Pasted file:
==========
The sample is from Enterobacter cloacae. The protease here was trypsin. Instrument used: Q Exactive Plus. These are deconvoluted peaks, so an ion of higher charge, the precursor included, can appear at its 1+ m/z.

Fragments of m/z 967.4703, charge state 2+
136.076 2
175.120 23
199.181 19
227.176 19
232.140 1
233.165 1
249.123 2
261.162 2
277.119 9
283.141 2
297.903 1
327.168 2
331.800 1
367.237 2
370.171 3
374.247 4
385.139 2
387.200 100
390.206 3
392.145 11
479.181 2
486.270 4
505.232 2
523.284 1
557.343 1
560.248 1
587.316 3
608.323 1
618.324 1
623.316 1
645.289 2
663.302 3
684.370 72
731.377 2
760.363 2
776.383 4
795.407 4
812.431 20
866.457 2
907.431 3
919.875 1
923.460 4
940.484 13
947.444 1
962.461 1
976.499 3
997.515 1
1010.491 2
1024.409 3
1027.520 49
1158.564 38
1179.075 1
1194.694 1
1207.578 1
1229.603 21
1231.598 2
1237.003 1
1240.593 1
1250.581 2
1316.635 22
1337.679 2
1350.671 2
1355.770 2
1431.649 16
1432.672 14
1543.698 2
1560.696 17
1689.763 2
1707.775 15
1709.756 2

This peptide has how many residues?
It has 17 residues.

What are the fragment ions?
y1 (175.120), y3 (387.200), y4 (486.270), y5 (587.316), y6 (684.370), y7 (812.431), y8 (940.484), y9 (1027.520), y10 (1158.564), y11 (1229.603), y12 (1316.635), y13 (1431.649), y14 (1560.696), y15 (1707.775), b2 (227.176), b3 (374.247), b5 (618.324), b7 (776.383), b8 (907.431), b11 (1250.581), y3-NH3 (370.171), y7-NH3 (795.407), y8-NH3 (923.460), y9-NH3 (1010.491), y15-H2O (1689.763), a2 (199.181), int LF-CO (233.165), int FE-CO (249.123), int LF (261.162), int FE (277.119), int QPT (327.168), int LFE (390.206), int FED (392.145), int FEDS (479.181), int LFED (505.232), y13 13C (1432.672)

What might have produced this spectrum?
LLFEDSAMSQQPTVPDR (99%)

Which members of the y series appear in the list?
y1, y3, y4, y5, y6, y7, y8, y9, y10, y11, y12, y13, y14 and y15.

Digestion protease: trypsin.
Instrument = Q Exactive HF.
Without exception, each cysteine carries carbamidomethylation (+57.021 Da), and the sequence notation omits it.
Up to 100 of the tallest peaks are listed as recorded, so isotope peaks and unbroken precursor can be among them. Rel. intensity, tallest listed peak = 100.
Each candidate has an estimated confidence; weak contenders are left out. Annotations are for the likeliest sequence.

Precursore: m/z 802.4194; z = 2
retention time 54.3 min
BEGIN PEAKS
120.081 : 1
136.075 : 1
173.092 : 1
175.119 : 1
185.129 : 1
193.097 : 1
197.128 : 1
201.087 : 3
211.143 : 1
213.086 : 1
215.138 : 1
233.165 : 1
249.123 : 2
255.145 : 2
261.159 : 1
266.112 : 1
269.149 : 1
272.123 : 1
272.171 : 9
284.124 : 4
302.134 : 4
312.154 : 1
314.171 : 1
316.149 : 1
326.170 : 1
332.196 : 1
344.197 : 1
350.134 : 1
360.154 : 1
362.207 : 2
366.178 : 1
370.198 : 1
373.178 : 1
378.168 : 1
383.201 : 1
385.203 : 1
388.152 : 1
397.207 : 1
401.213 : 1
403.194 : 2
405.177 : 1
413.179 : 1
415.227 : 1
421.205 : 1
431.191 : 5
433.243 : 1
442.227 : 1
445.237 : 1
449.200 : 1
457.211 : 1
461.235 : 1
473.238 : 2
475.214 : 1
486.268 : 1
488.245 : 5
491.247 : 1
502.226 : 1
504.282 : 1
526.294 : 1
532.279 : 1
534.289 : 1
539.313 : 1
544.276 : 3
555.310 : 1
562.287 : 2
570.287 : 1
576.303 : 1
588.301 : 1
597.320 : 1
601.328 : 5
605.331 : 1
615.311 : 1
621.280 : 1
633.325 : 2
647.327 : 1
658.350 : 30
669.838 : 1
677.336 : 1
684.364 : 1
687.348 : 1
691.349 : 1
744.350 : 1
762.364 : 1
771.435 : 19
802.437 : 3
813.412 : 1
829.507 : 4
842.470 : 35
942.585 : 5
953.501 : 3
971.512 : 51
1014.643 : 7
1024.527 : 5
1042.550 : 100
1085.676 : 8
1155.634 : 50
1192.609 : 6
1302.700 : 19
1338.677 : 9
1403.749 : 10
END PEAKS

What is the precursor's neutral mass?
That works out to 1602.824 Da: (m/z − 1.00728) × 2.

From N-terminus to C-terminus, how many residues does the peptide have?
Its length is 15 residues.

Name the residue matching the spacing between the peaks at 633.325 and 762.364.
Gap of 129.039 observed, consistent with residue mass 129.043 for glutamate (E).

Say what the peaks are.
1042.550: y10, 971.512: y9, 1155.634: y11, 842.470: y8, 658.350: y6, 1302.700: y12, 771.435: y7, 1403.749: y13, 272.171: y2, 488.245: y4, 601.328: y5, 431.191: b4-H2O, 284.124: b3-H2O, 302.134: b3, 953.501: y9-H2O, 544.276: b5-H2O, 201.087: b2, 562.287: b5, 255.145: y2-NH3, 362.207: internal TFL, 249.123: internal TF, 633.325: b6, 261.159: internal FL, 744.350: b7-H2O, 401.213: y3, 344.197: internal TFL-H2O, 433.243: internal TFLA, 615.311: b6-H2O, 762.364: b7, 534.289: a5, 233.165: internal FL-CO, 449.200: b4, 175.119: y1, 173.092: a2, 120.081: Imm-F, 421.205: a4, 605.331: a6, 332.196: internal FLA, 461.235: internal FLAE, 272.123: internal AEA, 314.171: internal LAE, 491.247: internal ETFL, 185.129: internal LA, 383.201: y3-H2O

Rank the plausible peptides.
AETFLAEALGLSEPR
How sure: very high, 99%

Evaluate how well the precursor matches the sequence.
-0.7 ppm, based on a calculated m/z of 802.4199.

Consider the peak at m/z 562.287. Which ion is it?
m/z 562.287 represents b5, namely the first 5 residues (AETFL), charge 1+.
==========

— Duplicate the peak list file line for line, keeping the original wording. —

The sample is from Enterobacter cloacae. The protease here was trypsin. Instrument used: Q Exactive Plus. These are deconvoluted peaks, so an ion of higher charge, the precursor included, can appear at its 1+ m/z.

Fragments of m/z 967.4703, charge state 2+
136.076 2
175.120 23
199.181 19
227.176 19
232.140 1
233.165 1
249.123 2
261.162 2
277.119 9
283.141 2
297.903 1
327.168 2
331.800 1
367.237 2
370.171 3
374.247 4
385.139 2
387.200 100
390.206 3
392.145 11
479.181 2
486.270 4
505.232 2
523.284 1
557.343 1
560.248 1
587.316 3
608.323 1
618.324 1
623.316 1
645.289 2
663.302 3
684.370 72
731.377 2
760.363 2
776.383 4
795.407 4
812.431 20
866.457 2
907.431 3
919.875 1
923.460 4
940.484 13
947.444 1
962.461 1
976.499 3
997.515 1
1010.491 2
1024.409 3
1027.520 49
1158.564 38
1179.075 1
1194.694 1
1207.578 1
1229.603 21
1231.598 2
1237.003 1
1240.593 1
1250.581 2
1316.635 22
1337.679 2
1350.671 2
1355.770 2
1431.649 16
1432.672 14
1543.698 2
1560.696 17
1689.763 2
1707.775 15
1709.756 2

This peptide has how many residues?
It has 17 residues.

What are the fragment ions?
y1 (175.120), y3 (387.200), y4 (486.270), y5 (587.316), y6 (684.370), y7 (812.431), y8 (940.484), y9 (1027.520), y10 (1158.564), y11 (1229.603), y12 (1316.635), y13 (1431.649), y14 (1560.696), y15 (1707.775), b2 (227.176), b3 (374.247), b5 (618.324), b7 (776.383), b8 (907.431), b11 (1250.581), y3-NH3 (370.171), y7-NH3 (795.407), y8-NH3 (923.460), y9-NH3 (1010.491), y15-H2O (1689.763), a2 (199.181), int LF-CO (233.165), int FE-CO (249.123), int LF (261.162), int FE (277.119), int QPT (327.168), int LFE (390.206), int FED (392.145), int FEDS (479.181), int LFED (505.232), y13 13C (1432.672)

What might have produced this spectrum?
LLFEDSAMSQQPTVPDR (99%)

Which members of the y series appear in the list?
y1, y3, y4, y5, y6, y7, y8, y9, y10, y11, y12, y13, y14 and y15.

Digestion protease: trypsin.
Instrument = Q Exactive HF.
Without exception, each cysteine carries carbamidomethylation (+57.021 Da), and the sequence notation omits it.
Up to 100 of the tallest peaks are listed as recorded, so isotope peaks and unbroken precursor can be among them. Rel. intensity, tallest listed peak = 100.
Each candidate has an estimated confidence; weak contenders are left out. Annotations are for the likeliest sequence.

Precursore: m/z 802.4194; z = 2
retention time 54.3 min
BEGIN PEAKS
120.081 : 1
136.075 : 1
173.092 : 1
175.119 : 1
185.129 : 1
193.097 : 1
197.128 : 1
201.087 : 3
211.143 : 1
213.086 : 1
215.138 : 1
233.165 : 1
249.123 : 2
255.145 : 2
261.159 : 1
266.112 : 1
269.149 : 1
272.123 : 1
272.171 : 9
284.124 : 4
302.134 : 4
312.154 : 1
314.171 : 1
316.149 : 1
326.170 : 1
332.196 : 1
344.197 : 1
350.134 : 1
360.154 : 1
362.207 : 2
366.178 : 1
370.198 : 1
373.178 : 1
378.168 : 1
383.201 : 1
385.203 : 1
388.152 : 1
397.207 : 1
401.213 : 1
403.194 : 2
405.177 : 1
413.179 : 1
415.227 : 1
421.205 : 1
431.191 : 5
433.243 : 1
442.227 : 1
445.237 : 1
449.200 : 1
457.211 : 1
461.235 : 1
473.238 : 2
475.214 : 1
486.268 : 1
488.245 : 5
491.247 : 1
502.226 : 1
504.282 : 1
526.294 : 1
532.279 : 1
534.289 : 1
539.313 : 1
544.276 : 3
555.310 : 1
562.287 : 2
570.287 : 1
576.303 : 1
588.301 : 1
597.320 : 1
601.328 : 5
605.331 : 1
615.311 : 1
621.280 : 1
633.325 : 2
647.327 : 1
658.350 : 30
669.838 : 1
677.336 : 1
684.364 : 1
687.348 : 1
691.349 : 1
744.350 : 1
762.364 : 1
771.435 : 19
802.437 : 3
813.412 : 1
829.507 : 4
842.470 : 35
942.585 : 5
953.501 : 3
971.512 : 51
1014.643 : 7
1024.527 : 5
1042.550 : 100
1085.676 : 8
1155.634 : 50
1192.609 : 6
1302.700 : 19
1338.677 : 9
1403.749 : 10
END PEAKS

What is the precursor's neutral mass?
That works out to 1602.824 Da: (m/z − 1.00728) × 2.

From N-terminus to C-terminus, how many residues does the peptide have?
Its length is 15 residues.

Name the residue matching the spacing between the peaks at 633.325 and 762.364.
Gap of 129.039 observed, consistent with residue mass 129.043 for glutamate (E).

Say what the peaks are.
1042.550: y10, 971.512: y9, 1155.634: y11, 842.470: y8, 658.350: y6, 1302.700: y12, 771.435: y7, 1403.749: y13, 272.171: y2, 488.245: y4, 601.328: y5, 431.191: b4-H2O, 284.124: b3-H2O, 302.134: b3, 953.501: y9-H2O, 544.276: b5-H2O, 201.087: b2, 562.287: b5, 255.145: y2-NH3, 362.207: internal TFL, 249.123: internal TF, 633.325: b6, 261.159: internal FL, 744.350: b7-H2O, 401.213: y3, 344.197: internal TFL-H2O, 433.243: internal TFLA, 615.311: b6-H2O, 762.364: b7, 534.289: a5, 233.165: internal FL-CO, 449.200: b4, 175.119: y1, 173.092: a2, 120.081: Imm-F, 421.205: a4, 605.331: a6, 332.196: internal FLA, 461.235: internal FLAE, 272.123: internal AEA, 314.171: internal LAE, 491.247: internal ETFL, 185.129: internal LA, 383.201: y3-H2O

Rank the plausible peptides.
AETFLAEALGLSEPR
How sure: very high, 99%

Evaluate how well the precursor matches the sequence.
-0.7 ppm, based on a calculated m/z of 802.4199.

Consider the peak at m/z 562.287. Which ion is it?
m/z 562.287 represents b5, namely the first 5 residues (AETFL), charge 1+.